Unformatted text preview: Chapter 6: Objectives Chapter How to measure risk How measure
(variance, standard deviation, beta) (variance, How to reduce risk How reduce (diversification) (diversification) How to price risk How price risk (security market line, Capital Asset Pricing Model) Pricing Returns Returns Expected Return  the return that an
investor expects to earn on an asset, given its price, growth potential, etc. given Required Return  the return that an
investor requires on an asset given its risk and market interest rates. its risk and For a Treasury security, what is the required rate of return? the Required rate of rate return return Riskfree rate of rate return return = Since Treasuries are essentially free of Since default risk, the rate of return on a default the Treasury security is considered the “riskfree” rate of return. For a corporate stock or bond, corporate what is the required rate of return? what
Required Required rate of rate return return Riskfree rate of rate return return Risk premium = + How large of a risk premium should we How risk require to buy a corporate security? Expected Return
State of Probability Return State Economy (P) Orl. Utility Orl. Tech Orl. Economy Recession .20 4% 10% Normal .50 10% 14% Boom .30 14% 30% For each firm, the expected return on the For stock is just a weighted average: weighted k = P(k1)*k1 + P(k2)*k2 + ...+ P(kn)*kn P(k Expected Return Expected
State of Probability Return Economy (P) Orl. Utility Orl. Tech Orl. Economy Recession .20 4% 10% Normal .50 10% 14% Boom .30 14% 30% k = P(k1)*k1 + P(k2)*k2 + ...+ P(kn)*kn k (OU) = .2 (4%) + .5 (10%) + .3 (14%) = 10% .2 Expected Return Expected
State of Probability Return Economy (P) Orl. Utility Orl. Tech Orl. Economy Recession .20 4% 10% Normal .50 10% 14% Boom .30 14% 30% k = P(k1)*k1 + P(k2)*k2 + ...+ P(kn)*kn k (OI) = .2 (10%)+ .5 (14%) + .3 (30%) = 14% .2 What is Risk? What The possibility that an actual return The actual
will differ from our expected return. expected Uncertainty in the distribution of Uncertainty
possible outcomes. possible What is Risk? What Uncertainty in the distribution of Uncertainty
possible outcomes. possible
Company A
0.5 0.45 0.4 0.35 0.3 0.25 0.2 0.15 0.1 0.05 0 4 8 12 0.2 0.18 0.16 0.14 0.12 0.1 0.08 0.06 0.04 0.02 0 10 5 0 5 10 15 20 25 30 Company B return return How do We Measure Risk? How A more scientific approach is to more
examine the stock’s standard deviation of returns. deviation Standard deviation is a measure of Standard the dispersion of possible outcomes. dispersion The greater the standard deviation, The the greater the uncertainty, and, therefore, the greater the risk. therefore, Standard Deviation Standard σ = Σ n (ki  k) P(ki)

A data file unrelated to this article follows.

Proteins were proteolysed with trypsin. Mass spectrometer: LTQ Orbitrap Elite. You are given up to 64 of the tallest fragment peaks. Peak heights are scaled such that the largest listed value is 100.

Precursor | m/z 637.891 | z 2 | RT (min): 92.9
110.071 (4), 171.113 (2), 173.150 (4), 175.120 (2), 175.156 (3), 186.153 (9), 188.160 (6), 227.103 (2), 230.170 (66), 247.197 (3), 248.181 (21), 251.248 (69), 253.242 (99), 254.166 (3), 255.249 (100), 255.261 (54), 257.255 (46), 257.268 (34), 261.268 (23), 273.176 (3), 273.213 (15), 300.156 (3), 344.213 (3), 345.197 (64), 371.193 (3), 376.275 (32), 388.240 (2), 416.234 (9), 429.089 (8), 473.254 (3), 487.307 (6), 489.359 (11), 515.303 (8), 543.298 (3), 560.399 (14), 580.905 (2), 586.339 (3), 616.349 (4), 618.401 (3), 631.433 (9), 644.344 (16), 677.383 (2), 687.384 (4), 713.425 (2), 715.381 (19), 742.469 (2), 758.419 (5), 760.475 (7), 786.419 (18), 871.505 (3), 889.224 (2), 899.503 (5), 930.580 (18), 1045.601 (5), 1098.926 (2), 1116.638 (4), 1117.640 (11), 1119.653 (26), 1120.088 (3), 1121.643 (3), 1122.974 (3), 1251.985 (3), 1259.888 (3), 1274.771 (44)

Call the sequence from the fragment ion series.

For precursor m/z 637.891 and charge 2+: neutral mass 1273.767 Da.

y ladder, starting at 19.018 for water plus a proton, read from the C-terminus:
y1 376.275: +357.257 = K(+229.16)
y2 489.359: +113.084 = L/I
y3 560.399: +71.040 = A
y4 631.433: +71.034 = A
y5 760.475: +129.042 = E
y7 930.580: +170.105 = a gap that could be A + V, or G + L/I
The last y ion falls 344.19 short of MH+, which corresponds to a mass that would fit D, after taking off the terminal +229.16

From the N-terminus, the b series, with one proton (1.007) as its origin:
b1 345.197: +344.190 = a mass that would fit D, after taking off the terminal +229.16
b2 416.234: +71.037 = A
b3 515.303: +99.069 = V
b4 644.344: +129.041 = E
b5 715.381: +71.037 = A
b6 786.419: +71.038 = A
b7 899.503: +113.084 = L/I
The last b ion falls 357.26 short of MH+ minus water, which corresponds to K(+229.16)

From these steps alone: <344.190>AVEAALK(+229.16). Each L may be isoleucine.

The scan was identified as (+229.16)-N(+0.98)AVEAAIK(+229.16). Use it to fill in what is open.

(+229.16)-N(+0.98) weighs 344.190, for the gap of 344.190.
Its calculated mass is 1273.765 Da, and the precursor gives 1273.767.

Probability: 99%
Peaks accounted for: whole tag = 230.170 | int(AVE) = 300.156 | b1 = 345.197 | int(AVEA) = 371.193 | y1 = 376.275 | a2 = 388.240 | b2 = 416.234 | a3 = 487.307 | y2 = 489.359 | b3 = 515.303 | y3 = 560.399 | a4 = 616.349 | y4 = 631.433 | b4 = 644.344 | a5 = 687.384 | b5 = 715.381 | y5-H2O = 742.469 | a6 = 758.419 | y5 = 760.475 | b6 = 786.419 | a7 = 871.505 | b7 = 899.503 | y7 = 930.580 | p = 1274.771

2 i=1 σ= Σ (ki  k)
i=1 n 2 P(ki) Orlando Utility, Inc. ( 4%  10%)2 (.2) = 7.2 4% (10%  10%)2 (.5) = 0 (14%  10%)2 (.3) = 4.8 4.8 Variance = 12 Stand. dev. = 12 = 3.46% Stand. 3.46% σ= Σ (ki  k)
i=1 n 2 P(ki) Orlando Technology, Inc. (10%  14%)2 (.2) = 115.2 (10% (14%  14%)2 (.5) = 0 (30%  14%)2 (.3) = 76.8 Variance = 192 Stand. dev. = 192 = 13.86% Stand. 13.86% Summary
Orlando Orlando Utility Utility Expected Return Standard Deviation 10% 10% 3.46% 3.46% Orlando Technology 14% 13.86% Which stock would you prefer? Which It depends on your tolerance for risk! It
Return Risk Remember, there’s a tradeoff between risk and return. risk Portfolios Portfolios Combining several securities Combining
in a portfolio can actually portfolio reduce overall risk. reduce How does this work? Suppose we have stock A and stock B. The returns on these stocks do not tend to move together over time (they are not perfectly correlated). kA rate of return kB time What has happened to the variability of returns for the portfolio? kA
rate of return kp kB time Diversification Diversification Investing in more than one security Investing more
to reduce risk. reduce If two stocks are perfectly positively If positively correlated, diversification has no correlated diversification effect on risk. effect If two stocks are perfectly negatively If negatively correlated, the portfolio is perfectly correlated the perfectly diversified. diversified. If you owned a share of every stock If
traded on the NYSE and NASDAQ, would you be diversified? would YES! YES! Would you have eliminated all of Would your risk? your NO! Common stock portfolios still NO! have risk. Some risk can be diversified away and some cannot. away Market risk (systematic risk) is
nondiversifiable. This type of risk cannot be diversified away. cannot Companyunique risk (unsystematic risk) is diversifiable. This type of risk risk) diversifiable This can be reduced through diversification. diversification. Market Risk Market Unexpected changes in interest Unexpected